A Raisin In The Sun By Lorraine Hansberry

1081 words - 4 pages

Lorraine Hansberry’s play, “A Raisin in the Sun” is a realistic drama pivoting around a black, American family’s economic and social struggle against the prejudice that occurs in Chicago during the nineteen fifties. The Youngers’ colorful personalities cause much confrontation and anguish in their small, stifling apartment. In his essay, “A Raisin in the Sun Revisited,” J. Charles Washington, suggests that “our literary judgments, to a large extent, are determined by our own moral standards, by our adherence to the rules society deems appropriate. Generally, these standards differ according to the sex of the individual: A good man, for instance, is strong, aggressive---masculine---, whereas a good woman is sweet, gentle---feminine.” While some of Hansberry’s characters conform to these social criterions, she also strongly challenges the measures by introducing a variety of eclectic personalities.

Beneatha Younger’s love interests, George and Asagai, are prime examples of Hansberry’s reformation of the stereotypical social norms. According to the common standards, George Murchinson should technically be considered Washington’s “good man.” He is proud, tough, and fierce, thus an obvious candidate for affection and approbation from Beneatha and the Younger family. Instead, he is depicted as “shallow” and selfish (I: i, 32). The young man only cares about his reputation and honor, and does not respect those that he believes are of a lower status than him. For example, during an exchange with Walter, George looks “up at him with distaste, a little above it all,” displaying his delusional superiority (II: i, 69). This abominable demeanor creates a negative ambiance instead of that of a “good man.” On the contrary, Joseph Asagai’s kindhearted and gentle manner should almost be considered that of a “good woman” rather than that of a “good man.” Nevertheless, the scholar is seemingly portrayed as a compassionate, “good man.” His genuine concern for others can clearly be recognized through the way he treats Beneatha. At times when she seems troubled or agitated, Asagai’s first instinct is to ask her if “something [is] wrong” and comfort her by “touching her, gently, sweetly” (I: ii, 44 and III: i, 121). His tenderness appeals to the Youngers immediately, as seen at his first encounter with Mama. She “[looks] at [Asagai] as she would Walter,” her own child (I: ii, 49). Asagai is distinguished as a truly “good man” due to his instant charm, and amiable aura. George and Asagai’s ironic characteristics contradict and confront the validity of orthodox classifications of a “good man.”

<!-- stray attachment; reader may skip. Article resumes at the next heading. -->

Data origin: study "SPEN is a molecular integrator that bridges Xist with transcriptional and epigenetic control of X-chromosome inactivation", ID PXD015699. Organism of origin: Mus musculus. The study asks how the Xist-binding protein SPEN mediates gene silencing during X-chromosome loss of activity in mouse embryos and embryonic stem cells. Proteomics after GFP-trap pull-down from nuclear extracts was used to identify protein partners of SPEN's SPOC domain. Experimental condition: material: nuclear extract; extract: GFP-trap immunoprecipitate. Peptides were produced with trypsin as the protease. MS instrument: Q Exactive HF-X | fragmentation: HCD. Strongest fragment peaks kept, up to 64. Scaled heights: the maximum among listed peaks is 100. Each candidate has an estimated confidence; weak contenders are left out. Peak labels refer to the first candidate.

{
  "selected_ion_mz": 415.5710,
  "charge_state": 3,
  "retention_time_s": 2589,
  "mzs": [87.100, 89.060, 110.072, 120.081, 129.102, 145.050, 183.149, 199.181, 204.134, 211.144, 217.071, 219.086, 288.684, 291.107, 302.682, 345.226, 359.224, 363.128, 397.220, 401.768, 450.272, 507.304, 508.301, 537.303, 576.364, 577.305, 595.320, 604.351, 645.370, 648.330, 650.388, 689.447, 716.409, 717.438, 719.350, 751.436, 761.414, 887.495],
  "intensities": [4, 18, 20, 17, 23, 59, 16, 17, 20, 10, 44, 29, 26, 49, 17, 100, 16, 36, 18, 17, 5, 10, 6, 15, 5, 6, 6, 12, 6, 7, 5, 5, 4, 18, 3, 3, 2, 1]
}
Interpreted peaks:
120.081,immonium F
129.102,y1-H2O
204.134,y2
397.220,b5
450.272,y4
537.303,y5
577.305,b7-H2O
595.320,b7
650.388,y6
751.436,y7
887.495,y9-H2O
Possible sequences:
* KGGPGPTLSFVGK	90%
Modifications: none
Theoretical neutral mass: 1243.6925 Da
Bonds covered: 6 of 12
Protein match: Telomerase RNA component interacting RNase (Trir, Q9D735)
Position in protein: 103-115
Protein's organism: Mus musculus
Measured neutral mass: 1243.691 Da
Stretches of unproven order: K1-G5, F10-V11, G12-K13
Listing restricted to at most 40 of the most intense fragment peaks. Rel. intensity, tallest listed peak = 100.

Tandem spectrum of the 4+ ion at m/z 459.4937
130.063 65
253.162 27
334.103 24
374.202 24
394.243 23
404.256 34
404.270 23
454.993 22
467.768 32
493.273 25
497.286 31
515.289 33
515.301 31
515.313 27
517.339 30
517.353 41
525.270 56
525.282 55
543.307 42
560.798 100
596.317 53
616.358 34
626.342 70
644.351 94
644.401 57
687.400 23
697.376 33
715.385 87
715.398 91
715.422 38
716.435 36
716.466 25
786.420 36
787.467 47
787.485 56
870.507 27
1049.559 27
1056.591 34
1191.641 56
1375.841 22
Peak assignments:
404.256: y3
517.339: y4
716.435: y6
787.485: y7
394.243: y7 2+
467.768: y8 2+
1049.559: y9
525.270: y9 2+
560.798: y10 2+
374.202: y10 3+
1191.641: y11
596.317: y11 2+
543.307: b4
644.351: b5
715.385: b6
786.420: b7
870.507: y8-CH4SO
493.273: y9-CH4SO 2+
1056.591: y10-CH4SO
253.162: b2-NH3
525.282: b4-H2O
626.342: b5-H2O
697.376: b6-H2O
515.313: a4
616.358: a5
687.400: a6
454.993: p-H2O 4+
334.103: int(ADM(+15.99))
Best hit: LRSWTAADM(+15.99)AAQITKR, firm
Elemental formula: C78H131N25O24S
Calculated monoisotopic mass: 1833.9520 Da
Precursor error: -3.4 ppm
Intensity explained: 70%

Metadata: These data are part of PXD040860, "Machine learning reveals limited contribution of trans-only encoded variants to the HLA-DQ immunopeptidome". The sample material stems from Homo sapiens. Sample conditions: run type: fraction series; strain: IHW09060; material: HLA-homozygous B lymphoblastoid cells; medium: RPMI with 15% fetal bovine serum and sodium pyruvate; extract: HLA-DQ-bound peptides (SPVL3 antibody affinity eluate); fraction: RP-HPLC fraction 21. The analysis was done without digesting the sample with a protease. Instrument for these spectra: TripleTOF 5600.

While Beneatha Younger wishes to make her very life a protest to the model “good woman,” her sister in law, Ruth, willingly complies with the archetype. Remarkably, despite their contrasting nature, both women are illustrated as positive and favorable characters. Beneatha is strong willed and powerful with aspirations that are not restrained by society’s confinements. Even...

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